- At first my back hurt, but after correcting my posture, I've actually felt less achy at the end of the day. No, I don't stand all day, I give myself breaks. But my back and shoulders definitely feel less crunched up by the time I fall into bed. I've even figured out how to crack my back simply by sucking in my gut and standing up as straight as I possibly can. BONUS SKILL.
- It's nice to feel like I'm using both my brain AND my body during the day. I've danced, stretched, and run around in circles most of my life, so this might be a positive way for my mind to collaborate with my body a little more efficiently.
- Writing while standing is one thing; watching TV while standing just feels unfair. The siren's song of Netflix is significantly softer. I tried it -- positioning my iPad on the book shelf next to my computer to watch a story while I work -- and it's wholly unsatisfying.
I do feel more tired after working on something for an hour or so. While I'm working I feel more awake, but after I'm a little more drained. I have spurts of productivity that feel more effortless than they usually do, then I want to take a nap. I don't, because I don't nap (I'm an all or nothing kind of gal and naps feel like a tease to me), but I've been tempted a lot more recently.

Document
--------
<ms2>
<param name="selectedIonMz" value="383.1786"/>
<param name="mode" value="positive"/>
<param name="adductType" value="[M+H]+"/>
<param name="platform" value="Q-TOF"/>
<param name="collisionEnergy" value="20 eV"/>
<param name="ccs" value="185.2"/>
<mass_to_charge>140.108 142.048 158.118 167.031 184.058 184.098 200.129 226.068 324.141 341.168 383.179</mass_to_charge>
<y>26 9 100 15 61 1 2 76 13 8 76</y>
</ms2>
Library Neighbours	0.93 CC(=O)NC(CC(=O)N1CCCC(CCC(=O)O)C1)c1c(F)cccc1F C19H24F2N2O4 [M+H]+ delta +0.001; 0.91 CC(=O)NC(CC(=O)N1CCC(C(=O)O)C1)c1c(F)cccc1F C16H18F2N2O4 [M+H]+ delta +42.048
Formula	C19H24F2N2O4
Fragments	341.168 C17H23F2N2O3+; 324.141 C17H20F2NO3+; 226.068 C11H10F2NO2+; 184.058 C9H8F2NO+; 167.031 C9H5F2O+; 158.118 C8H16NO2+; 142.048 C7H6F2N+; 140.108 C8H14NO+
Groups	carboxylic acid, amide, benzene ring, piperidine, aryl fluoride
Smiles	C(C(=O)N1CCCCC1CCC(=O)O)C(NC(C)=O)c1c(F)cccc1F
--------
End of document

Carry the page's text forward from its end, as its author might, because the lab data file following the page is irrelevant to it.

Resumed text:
And do NOT lock your knees, especially you hyper-extended people. I did that on day one when I was riding the wave of brain juices, and got myself all lightheaded.
I'm not sure if standing while working is for everyone. I'm not even sure if it's something I can sustain. Because I work from home most days now, I can go barefoot or even wear comfy shoes if I choose. I can lie on the floor and moan when I need a break, or I can succumb to THE DANCE. If you're around humans, these break time activities may not be an option. If I couldn't let it all hang out between standing sessions, this experiment might not be so successful.
Also, my chronic aches and pains are currently under control, but if you have some physical issues, maybe this ain't for you.
But I only drifted off three times while writing this post, so I think I'll keep this "standing thing" in my arsenal for now.
Do any of you work at a stand up desk? Have you ever? Did it work for you? What was/is your experience?